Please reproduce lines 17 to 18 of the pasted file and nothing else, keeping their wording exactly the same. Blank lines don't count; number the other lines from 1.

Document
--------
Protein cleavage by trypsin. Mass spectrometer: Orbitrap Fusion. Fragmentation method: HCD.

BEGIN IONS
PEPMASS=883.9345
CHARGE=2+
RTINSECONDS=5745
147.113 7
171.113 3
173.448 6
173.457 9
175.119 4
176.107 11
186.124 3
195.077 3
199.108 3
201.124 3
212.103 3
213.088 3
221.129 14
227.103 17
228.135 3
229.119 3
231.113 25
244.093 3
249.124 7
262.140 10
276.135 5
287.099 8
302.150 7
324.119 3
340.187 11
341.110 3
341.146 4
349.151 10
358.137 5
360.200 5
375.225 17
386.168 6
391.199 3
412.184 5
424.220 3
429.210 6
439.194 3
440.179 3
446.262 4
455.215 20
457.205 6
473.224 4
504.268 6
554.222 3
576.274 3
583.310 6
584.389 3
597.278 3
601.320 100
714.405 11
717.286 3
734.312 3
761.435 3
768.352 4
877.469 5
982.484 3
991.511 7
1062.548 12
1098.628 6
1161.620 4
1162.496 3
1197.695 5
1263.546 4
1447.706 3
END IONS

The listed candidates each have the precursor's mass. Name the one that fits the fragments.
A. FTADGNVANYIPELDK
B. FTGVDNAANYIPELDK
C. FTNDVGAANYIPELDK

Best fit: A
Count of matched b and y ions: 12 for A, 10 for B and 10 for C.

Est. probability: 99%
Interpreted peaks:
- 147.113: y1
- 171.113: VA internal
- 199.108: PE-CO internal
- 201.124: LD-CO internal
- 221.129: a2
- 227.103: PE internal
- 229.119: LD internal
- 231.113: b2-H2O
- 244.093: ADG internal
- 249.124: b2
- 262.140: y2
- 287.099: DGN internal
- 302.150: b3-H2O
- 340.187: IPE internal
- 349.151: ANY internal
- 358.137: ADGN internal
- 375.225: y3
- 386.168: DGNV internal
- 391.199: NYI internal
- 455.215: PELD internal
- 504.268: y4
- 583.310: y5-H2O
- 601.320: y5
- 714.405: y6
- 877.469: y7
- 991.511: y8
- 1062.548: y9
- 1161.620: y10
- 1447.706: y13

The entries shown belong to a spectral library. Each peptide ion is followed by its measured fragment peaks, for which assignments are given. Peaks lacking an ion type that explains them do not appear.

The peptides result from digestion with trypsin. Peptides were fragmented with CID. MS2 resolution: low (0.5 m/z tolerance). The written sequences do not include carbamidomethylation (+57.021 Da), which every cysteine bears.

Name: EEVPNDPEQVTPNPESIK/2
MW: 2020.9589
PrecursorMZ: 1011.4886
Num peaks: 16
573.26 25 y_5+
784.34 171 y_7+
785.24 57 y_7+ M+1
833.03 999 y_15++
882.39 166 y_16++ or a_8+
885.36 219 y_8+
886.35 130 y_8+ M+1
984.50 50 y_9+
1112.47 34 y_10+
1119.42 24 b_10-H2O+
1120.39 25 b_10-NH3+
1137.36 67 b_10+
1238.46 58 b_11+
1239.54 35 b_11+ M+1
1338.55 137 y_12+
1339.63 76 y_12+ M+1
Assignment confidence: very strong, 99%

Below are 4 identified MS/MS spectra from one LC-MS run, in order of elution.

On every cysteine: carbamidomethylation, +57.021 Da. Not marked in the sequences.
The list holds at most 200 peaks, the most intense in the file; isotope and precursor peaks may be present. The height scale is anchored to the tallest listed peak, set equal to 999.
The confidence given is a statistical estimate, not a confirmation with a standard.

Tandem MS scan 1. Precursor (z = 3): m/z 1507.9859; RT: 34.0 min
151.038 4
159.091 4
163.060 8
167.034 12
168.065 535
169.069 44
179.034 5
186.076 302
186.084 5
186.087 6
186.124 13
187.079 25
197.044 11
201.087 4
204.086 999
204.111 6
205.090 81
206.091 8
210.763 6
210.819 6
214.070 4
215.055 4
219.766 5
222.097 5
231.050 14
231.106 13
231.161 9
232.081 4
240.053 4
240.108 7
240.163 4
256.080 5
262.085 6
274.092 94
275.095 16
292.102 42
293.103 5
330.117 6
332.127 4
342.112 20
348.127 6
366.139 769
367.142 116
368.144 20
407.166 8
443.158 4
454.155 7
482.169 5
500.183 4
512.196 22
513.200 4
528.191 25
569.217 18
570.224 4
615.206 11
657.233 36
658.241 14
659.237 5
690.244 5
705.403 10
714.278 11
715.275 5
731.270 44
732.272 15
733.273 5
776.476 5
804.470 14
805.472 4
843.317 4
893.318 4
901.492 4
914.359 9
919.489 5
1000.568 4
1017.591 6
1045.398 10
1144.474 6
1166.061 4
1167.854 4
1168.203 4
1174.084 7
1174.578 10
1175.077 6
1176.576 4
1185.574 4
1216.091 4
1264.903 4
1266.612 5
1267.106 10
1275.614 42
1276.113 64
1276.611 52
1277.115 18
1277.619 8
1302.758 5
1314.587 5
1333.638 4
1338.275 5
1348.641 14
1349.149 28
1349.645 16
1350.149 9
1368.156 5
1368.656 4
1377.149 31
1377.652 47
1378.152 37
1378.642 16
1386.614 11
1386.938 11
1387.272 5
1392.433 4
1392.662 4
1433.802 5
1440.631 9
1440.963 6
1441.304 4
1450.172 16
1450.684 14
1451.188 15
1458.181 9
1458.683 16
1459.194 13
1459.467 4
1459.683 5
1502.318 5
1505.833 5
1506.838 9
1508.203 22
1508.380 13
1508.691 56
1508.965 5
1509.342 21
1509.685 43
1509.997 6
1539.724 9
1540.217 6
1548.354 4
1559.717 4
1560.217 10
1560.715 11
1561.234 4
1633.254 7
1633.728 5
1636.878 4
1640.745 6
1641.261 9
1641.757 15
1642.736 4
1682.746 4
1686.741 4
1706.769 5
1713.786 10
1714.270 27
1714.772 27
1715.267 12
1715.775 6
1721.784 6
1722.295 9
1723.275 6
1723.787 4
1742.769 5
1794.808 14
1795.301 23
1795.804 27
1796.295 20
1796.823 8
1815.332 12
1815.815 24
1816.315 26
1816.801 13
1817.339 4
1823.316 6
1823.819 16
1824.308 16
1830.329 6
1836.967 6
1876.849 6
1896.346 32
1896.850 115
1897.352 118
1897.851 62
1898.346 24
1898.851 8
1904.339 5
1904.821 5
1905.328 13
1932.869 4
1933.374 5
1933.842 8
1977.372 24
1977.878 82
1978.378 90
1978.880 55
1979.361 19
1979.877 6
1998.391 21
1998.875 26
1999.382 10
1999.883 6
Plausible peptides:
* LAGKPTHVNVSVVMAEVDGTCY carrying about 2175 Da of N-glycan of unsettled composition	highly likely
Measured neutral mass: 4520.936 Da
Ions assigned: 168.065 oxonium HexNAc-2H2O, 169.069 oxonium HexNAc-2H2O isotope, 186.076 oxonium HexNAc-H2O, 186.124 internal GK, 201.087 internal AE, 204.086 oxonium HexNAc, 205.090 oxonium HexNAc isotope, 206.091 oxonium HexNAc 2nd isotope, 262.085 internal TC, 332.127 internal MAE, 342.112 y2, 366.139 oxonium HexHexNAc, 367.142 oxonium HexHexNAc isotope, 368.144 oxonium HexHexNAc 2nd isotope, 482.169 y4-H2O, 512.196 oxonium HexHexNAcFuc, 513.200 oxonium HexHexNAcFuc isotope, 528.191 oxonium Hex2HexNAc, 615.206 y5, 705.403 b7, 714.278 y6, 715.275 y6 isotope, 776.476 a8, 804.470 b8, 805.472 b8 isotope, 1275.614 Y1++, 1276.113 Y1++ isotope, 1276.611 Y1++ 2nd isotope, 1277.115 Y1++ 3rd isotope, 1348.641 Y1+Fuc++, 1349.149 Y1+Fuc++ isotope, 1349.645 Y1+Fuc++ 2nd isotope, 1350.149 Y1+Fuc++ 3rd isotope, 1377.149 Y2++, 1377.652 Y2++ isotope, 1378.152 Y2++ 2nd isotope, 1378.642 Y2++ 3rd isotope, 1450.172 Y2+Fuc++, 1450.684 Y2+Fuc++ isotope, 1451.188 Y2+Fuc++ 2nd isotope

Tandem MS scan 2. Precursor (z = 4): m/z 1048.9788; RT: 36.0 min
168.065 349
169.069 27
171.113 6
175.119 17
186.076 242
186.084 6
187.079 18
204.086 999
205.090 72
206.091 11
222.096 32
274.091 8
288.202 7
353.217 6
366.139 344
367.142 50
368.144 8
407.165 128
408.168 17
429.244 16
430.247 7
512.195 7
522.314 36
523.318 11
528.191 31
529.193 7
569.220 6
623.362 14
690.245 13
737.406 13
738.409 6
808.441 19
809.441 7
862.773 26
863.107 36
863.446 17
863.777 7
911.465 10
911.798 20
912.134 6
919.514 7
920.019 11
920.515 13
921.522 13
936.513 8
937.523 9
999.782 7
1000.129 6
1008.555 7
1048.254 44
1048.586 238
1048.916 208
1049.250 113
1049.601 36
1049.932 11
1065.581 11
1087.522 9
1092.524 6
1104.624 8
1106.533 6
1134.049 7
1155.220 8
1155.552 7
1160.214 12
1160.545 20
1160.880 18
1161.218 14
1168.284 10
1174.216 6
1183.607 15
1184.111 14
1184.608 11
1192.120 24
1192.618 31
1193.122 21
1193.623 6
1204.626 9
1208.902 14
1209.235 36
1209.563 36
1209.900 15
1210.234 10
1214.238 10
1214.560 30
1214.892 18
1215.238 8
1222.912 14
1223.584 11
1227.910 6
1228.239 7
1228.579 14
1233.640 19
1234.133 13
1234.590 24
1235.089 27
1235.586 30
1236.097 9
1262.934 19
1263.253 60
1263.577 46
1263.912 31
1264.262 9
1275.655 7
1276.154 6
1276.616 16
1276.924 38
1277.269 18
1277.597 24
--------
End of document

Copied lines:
213.088 3
221.129 14